I don’t mind paying the eight to ten dollars for light novels every once in a while, especially if it’s for a light novel that I really love. It’s only after buying the third and fourth volume that you’ll begin to realize that this is going to be an expensive habit.
So what do you do about it? You cut your costs. You don’t have to stop buying light novels altogether, but there are ways that you can curve your spending and still enjoy all the light novels that you love.
For me, Google Books has been a big help in locating the light novels that I like and a few I’ve never even knew were published. In my library right now are more light novels than I ever expected to find. They may only be limited previews, but there are enough pages available for reading to help me decide if it’s a title that I want to purchase in the future. So far, I’ve found Hiroshi Ohnogi’s Rahxephon, Hideyuki Kikuchi’s Dark Wars: The Tale of Meiji Dracula, issue one of FAUST, and NisiOisin’s Zaregoto and XXXholic: Anotherholic. Google Books is supposed to continually add books to their library, so I’m interested in seeing what other titles will appear in the future.
I’ve learned to never underestimate the power of a preview. Previews serve as a way to help us decide if we want to buy the light novel or not, and they can keep you entertained if you just want to read a light novel without paying anything. Many publishers will post light novel previews online for you to read. The best previews are the ones that you can download and read at any time without having to return to the publisher’s site. The pdf versions of previews are surprisingly long. I’ve read light novel previews of “Haruhi,” “The Ballad of a Shinigami,” “The Guin Saga,” and many others.
Fan translations have always been a good way for anyone to read a light novel for free. A lot of the light novels that are translated are novels that may never make an official debut in America. Baka-Tsuki and Shoku Dan are just two places that I’ve been able to find some light novel translations. Be sure to give those a try. However, please keep in mind that fan translations often differ in quality. Do not mistake a poor translation for ‘bad writing’ on the author’s part. These translations serve primarily as a substitute for the lacking official translations. And we highly hope that if you enjoy a fan translation that you will attempt to order the Japanese copy or eventual official English translation to support the series. Fan translations are not an excuse to not pay money for the novel.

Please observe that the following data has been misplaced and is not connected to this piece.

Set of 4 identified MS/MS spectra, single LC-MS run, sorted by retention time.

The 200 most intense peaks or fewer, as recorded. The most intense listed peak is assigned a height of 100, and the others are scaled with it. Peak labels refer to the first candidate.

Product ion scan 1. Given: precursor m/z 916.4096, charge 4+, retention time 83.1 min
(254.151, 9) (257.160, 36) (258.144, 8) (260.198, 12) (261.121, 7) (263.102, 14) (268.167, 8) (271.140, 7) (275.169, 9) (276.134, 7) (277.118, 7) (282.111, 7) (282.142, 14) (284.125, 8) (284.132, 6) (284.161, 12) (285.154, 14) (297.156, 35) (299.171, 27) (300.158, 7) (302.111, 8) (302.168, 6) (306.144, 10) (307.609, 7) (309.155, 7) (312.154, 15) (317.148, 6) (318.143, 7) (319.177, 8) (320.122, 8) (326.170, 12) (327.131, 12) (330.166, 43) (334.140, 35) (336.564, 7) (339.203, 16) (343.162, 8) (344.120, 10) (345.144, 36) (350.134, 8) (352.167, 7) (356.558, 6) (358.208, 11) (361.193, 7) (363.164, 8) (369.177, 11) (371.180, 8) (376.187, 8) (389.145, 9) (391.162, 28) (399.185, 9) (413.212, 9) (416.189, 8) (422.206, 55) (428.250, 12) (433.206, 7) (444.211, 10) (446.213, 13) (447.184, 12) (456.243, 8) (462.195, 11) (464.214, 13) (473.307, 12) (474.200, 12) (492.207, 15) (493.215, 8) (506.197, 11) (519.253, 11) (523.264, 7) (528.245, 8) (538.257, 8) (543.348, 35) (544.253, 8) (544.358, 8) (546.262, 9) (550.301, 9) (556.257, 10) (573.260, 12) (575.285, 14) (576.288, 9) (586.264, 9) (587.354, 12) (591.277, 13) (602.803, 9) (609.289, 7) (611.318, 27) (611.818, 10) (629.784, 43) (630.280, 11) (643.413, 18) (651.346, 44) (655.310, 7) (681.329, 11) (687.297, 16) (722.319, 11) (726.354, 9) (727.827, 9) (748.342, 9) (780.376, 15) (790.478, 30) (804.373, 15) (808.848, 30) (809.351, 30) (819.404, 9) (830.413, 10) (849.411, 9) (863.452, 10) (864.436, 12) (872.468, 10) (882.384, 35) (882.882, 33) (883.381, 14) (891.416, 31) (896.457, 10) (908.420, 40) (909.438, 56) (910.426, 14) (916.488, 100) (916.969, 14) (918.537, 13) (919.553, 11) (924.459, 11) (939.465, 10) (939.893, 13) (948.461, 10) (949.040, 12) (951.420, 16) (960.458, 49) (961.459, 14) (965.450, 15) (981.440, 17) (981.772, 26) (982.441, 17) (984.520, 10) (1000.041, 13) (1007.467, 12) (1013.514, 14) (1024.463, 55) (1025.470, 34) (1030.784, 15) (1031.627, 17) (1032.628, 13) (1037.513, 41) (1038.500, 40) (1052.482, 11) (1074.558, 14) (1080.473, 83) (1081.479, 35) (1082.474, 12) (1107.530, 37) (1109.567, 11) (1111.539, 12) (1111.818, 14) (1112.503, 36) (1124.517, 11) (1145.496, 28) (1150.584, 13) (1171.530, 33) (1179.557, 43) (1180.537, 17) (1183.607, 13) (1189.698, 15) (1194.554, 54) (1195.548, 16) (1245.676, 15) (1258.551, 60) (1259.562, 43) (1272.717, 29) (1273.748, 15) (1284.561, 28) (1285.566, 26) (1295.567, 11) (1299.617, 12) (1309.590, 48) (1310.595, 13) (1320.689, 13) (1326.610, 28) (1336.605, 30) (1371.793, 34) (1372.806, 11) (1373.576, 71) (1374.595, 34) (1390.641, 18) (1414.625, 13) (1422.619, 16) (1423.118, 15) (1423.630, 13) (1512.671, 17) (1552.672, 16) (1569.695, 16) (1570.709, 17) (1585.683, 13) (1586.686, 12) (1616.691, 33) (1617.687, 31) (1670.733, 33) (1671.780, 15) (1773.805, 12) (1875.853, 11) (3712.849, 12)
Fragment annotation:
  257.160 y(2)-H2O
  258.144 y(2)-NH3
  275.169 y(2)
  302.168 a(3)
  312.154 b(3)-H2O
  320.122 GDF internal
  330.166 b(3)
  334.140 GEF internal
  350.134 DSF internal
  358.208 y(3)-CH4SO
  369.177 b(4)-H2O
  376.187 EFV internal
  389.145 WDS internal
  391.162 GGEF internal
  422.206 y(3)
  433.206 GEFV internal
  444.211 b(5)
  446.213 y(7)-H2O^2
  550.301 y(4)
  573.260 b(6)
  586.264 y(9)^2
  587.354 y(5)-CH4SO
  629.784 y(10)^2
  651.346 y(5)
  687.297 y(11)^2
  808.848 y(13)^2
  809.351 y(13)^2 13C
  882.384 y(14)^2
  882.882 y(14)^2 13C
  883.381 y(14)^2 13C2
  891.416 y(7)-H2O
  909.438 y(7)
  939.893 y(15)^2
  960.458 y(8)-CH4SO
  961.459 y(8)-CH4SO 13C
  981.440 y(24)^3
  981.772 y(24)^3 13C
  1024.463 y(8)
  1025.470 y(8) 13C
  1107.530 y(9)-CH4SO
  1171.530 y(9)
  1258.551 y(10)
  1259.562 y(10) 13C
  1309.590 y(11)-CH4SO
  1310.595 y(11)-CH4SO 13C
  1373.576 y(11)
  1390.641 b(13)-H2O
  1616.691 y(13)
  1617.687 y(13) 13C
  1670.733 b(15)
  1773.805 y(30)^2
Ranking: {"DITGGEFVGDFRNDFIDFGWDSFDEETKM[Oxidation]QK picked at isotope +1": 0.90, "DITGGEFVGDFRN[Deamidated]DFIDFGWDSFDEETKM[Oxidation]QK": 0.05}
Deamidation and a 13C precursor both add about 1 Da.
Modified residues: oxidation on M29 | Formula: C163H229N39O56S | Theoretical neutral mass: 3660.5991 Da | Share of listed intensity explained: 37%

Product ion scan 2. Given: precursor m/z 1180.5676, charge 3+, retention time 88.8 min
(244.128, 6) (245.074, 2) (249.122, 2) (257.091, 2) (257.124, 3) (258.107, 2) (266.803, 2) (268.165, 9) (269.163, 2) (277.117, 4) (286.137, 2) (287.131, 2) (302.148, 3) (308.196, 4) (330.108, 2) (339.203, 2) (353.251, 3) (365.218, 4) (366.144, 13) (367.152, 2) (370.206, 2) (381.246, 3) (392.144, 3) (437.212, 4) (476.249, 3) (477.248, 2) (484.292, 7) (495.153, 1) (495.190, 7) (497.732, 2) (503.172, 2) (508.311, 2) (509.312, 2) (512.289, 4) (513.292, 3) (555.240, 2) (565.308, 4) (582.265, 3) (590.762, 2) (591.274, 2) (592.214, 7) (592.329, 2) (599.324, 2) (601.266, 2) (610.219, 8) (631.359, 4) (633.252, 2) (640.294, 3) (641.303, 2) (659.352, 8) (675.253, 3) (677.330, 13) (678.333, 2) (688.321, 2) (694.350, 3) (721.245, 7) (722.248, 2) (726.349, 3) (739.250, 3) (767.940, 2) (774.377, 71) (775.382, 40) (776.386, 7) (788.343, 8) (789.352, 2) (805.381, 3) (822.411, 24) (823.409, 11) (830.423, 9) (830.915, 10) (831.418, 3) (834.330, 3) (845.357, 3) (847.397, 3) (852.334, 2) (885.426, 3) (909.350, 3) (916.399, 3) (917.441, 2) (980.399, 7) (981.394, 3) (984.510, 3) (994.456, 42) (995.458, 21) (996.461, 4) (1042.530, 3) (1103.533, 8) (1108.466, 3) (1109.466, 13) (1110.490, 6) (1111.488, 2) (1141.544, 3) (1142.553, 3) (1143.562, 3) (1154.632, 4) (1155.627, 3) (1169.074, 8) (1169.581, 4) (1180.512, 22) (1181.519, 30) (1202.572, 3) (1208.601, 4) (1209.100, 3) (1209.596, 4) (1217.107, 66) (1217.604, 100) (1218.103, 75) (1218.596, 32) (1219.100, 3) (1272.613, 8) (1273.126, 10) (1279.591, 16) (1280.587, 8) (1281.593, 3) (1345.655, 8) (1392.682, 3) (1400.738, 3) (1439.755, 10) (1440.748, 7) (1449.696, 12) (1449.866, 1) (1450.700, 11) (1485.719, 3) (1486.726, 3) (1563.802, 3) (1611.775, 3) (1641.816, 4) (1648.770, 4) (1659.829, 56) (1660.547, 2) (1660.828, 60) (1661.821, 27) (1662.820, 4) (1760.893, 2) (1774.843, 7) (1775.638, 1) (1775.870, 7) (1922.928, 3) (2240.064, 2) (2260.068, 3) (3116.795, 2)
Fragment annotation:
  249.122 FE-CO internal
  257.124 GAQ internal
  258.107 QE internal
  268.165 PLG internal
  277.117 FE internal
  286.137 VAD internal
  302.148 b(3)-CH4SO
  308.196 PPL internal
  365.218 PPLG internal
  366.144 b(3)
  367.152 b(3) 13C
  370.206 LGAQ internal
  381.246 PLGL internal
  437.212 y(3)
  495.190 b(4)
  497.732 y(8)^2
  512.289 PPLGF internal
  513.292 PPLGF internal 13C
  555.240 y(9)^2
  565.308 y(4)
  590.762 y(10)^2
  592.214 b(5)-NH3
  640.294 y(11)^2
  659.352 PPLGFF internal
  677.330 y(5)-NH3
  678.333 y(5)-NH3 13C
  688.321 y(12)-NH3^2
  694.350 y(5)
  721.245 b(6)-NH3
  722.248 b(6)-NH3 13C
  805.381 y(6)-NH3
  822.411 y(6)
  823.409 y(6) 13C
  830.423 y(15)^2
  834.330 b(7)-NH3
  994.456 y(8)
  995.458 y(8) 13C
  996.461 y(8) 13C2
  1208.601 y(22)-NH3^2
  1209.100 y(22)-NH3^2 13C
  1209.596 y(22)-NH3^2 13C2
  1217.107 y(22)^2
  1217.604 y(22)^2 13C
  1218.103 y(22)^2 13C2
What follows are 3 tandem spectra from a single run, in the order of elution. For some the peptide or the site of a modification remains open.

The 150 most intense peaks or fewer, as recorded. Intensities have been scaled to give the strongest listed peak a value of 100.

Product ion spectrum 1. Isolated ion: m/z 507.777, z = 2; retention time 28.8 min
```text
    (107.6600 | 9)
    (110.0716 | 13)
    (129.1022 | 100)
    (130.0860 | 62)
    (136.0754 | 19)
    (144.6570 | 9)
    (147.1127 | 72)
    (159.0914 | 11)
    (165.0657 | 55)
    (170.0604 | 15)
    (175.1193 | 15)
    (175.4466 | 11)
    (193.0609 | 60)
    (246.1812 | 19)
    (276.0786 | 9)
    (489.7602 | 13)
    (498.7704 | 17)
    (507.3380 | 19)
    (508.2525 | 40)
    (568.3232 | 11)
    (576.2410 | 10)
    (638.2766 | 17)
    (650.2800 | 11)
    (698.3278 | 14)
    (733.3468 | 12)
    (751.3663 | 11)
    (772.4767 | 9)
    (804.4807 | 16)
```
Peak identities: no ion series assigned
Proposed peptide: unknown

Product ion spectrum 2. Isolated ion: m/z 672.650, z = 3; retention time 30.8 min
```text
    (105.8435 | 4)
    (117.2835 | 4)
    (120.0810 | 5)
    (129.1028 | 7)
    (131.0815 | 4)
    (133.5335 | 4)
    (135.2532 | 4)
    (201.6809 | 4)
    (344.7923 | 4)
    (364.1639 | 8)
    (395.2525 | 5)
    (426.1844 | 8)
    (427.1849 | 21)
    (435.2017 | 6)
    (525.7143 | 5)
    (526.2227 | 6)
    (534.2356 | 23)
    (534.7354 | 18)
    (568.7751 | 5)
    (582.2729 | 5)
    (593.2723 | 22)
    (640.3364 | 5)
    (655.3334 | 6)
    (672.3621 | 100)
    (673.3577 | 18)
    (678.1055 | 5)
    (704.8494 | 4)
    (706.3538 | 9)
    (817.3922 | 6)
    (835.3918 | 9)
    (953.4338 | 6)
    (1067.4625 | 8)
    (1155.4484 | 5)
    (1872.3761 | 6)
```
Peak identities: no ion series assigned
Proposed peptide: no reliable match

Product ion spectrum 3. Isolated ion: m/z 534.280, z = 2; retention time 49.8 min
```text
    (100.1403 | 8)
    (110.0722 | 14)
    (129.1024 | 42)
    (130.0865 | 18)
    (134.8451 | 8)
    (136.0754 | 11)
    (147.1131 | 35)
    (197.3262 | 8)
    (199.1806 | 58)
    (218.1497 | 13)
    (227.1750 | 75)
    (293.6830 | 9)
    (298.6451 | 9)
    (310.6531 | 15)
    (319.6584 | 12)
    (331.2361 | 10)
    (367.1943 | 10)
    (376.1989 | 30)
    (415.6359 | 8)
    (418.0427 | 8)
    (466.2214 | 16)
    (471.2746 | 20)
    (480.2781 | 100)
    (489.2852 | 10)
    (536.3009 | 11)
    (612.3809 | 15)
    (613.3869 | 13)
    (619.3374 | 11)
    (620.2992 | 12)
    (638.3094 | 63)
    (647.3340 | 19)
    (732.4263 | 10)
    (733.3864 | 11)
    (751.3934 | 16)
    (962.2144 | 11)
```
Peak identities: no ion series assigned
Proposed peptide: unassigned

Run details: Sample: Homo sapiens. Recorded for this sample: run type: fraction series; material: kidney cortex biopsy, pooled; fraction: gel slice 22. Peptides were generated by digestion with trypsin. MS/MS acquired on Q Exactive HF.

Just like any avid manga reader camped out in the manga section of the bookstore, you too can go to your favorite bookstore and read all of the light novels you want. The fast-paced writing style lends itself well to this kind of reading because you can usually finish a light novel in one sitting.
If you’re really hardcore about light novels, you can definitely find them online, scanned, and in their rawest form, untranslated Japanese. Even if you’re just semi-proficient with the language, you should still be able to enjoy some of your favorite titles in the raw. Run a search on your favorite titles and see if you can find what you’re looking for. Please keep in mind however that the above is technically by law illegal. You are reading scanned books. Please be sure to buy the novel off of the Japanese Amazon website or through a local Japanese book store or Market if you enjoy it. Use light novel Raws as a preview method only, and not as a way to get out of paying.
Have any more suggestions on how we can read light novels for free? Share them with us! Leave a comment below.